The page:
In retrospect, the utopian tone was set by Adamczak’s very first sentence, and reinforced by her assertion that the communist movement revolves not around the contradictions of capitalism and their negation, but the construction of a communist desire: a dream of how we are to live. She is well aware, however, that whatever dream that emerges from this utopian desire “cannot truly be the thoughts, ideas, and images of a different reality, a different organization of society”49. Critiquing previous critiques of capitalism as various forms of anti-capitalist utopianism – including Marx’s critique, which she labels “productivist anticapitalism”50 – she concludes that “our only possible standpoint lies in the future”51.
The hope is that the absurdity and unnecessary brutality of capitalist society will leap out to the people of future generations, the same way that the binary gender system or flatness of the earth seems crazy to us today52.
One is reminded of Kafka’s expression that there is plenty of hope, infinite hope—but not for us. This is a position that denies the possibility of struggle, here and now. It is with no small amount of irony that Adamczak advances
[t]he paradox that the eternal standpoint cannot be taken up and yet must be taken up protects us from fetishizing our own criticisms, and thus saves us from the illusion of utopianism: the fantasy that we can already show, here and now, what a liberated society looks like. In short, the unattainability of the communist viewpoint guards it from occupying capitalist ground53.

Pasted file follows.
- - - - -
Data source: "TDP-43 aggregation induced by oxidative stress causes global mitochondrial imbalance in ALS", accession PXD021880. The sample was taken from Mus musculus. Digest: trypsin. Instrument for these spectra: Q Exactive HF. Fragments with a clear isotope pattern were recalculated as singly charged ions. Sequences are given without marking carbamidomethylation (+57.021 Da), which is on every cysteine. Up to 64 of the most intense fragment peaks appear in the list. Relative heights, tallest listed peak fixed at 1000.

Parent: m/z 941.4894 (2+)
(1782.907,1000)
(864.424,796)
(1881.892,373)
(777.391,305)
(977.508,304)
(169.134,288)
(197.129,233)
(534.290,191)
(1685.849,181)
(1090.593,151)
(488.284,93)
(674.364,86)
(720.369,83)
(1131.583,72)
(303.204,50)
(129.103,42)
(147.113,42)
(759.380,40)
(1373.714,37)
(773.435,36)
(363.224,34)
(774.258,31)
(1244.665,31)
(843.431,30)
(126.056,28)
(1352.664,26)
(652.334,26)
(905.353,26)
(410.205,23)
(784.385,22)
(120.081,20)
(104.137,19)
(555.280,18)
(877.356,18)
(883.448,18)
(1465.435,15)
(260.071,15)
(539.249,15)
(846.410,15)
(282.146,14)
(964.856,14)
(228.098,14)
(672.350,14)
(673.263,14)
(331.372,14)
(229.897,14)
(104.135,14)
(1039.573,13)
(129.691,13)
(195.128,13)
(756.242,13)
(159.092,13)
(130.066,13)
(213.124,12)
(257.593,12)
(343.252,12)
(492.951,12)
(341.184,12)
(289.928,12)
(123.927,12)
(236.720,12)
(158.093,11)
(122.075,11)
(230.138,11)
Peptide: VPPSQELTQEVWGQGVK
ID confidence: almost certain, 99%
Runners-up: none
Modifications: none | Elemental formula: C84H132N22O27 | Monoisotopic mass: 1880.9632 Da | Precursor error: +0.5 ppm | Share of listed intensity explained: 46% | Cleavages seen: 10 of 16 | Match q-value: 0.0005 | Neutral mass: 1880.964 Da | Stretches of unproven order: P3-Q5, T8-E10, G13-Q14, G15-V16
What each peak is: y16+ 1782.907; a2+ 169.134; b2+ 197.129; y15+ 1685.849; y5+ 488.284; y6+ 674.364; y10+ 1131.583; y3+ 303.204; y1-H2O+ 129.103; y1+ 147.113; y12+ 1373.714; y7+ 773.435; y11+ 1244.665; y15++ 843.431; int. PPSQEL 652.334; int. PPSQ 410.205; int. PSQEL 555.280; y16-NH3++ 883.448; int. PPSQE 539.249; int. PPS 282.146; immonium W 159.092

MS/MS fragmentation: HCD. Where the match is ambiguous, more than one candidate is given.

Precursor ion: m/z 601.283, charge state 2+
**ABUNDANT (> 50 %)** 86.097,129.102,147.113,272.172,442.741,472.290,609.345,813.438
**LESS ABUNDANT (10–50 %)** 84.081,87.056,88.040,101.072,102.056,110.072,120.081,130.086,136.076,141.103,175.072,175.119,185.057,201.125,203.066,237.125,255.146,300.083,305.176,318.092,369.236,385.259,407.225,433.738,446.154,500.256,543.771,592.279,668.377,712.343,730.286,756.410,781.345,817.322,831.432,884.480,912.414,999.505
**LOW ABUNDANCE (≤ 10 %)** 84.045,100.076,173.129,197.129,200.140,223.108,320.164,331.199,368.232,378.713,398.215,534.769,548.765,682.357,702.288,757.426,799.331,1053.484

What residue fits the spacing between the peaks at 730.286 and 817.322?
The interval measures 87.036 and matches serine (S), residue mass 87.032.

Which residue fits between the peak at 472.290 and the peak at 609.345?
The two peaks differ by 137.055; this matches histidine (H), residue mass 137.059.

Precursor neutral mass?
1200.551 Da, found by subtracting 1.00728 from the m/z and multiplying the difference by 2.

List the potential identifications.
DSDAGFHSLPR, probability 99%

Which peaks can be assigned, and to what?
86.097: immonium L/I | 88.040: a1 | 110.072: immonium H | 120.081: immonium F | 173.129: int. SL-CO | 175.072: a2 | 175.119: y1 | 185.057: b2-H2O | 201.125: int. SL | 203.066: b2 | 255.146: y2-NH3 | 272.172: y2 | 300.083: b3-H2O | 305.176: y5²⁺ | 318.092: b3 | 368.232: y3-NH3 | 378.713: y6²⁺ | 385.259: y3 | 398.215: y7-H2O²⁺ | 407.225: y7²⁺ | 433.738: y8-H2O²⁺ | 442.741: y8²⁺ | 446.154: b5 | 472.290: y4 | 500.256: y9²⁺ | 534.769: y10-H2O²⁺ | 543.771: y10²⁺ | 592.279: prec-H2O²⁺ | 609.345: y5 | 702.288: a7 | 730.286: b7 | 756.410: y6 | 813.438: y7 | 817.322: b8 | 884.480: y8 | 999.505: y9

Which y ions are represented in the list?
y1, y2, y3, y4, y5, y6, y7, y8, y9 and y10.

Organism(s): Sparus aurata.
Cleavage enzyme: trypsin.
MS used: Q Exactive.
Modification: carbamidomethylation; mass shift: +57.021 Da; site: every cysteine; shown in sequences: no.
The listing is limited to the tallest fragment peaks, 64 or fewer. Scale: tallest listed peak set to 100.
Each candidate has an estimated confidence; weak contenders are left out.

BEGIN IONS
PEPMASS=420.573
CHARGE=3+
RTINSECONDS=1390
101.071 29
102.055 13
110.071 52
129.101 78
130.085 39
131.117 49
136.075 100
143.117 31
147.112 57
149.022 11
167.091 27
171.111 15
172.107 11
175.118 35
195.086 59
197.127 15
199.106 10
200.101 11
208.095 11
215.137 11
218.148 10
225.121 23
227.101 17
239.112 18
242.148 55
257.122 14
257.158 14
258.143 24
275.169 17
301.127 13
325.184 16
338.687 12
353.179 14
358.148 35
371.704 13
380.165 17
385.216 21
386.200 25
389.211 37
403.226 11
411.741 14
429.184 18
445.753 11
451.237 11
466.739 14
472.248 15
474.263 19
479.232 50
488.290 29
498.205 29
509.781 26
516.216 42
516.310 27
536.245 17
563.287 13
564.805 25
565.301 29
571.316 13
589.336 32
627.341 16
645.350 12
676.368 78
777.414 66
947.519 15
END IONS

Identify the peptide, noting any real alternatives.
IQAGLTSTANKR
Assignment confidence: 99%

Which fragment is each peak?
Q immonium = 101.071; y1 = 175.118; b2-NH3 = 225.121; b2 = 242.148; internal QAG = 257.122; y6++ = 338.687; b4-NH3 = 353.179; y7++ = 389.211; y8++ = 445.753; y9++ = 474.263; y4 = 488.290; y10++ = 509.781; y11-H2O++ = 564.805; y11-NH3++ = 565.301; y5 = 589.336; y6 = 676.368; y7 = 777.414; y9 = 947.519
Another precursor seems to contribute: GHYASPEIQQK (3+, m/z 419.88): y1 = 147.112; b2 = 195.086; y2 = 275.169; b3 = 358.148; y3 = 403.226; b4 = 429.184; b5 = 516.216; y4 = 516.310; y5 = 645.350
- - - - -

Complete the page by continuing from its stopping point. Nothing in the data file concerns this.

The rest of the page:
But the only ground communism as a movement has known is capitalist ground. The entire critique emerged out of the development of capitalism and its struggle against the feudalism which preceded it. Utopianism is not only a fantasy but an eternally unattainable standpoint, one which constantly reinvents itself in order to construct a positive image of the future. Adamczak acknowledges she seeks a “place of no-place in capitalism”54. What “saves us” from the utopianism of “ideals” – “[a]n image of the future becoming a model for the future”55 – is an intrinsically utopian communist viewpoint. Ultimately, Adamczak does present a paradox – critiquing communist illusions with a viewpoint completely detached from capitalist social relations – but not the one she first proposed. A better position would be recognizing, as Terry Eagleton argued, that “[t]here is no need to struggle out of your skin in order to make fundamental criticisms of your situation”56. Furthermore, Marx already identified the role of critique itself in preventing the fetishism of any particular standpoint: “if constructing the future and settling everything for all times are not our affair, it is all the more clear what we have to accomplish at present: I am referring to ruthless criticism of all that exists”57. A negative critique and the construction of a positive, constantly mutating utopian desire seem distinctly at odds; indeed, this is the point. Adamczak wishes for “communist criticism… to move beyond its habit of bitter negation”58. Having critiqued various anti-capitalisms as “latently capitalist”59 she ignores how desire has been fetishized as having qualities capable of resisting capture by the capitalist present. Unfortunately, utopian desire undermines communist critique, especially if Jameson’s suggestion that anti-utopianism equates to anti-communism is taken seriously.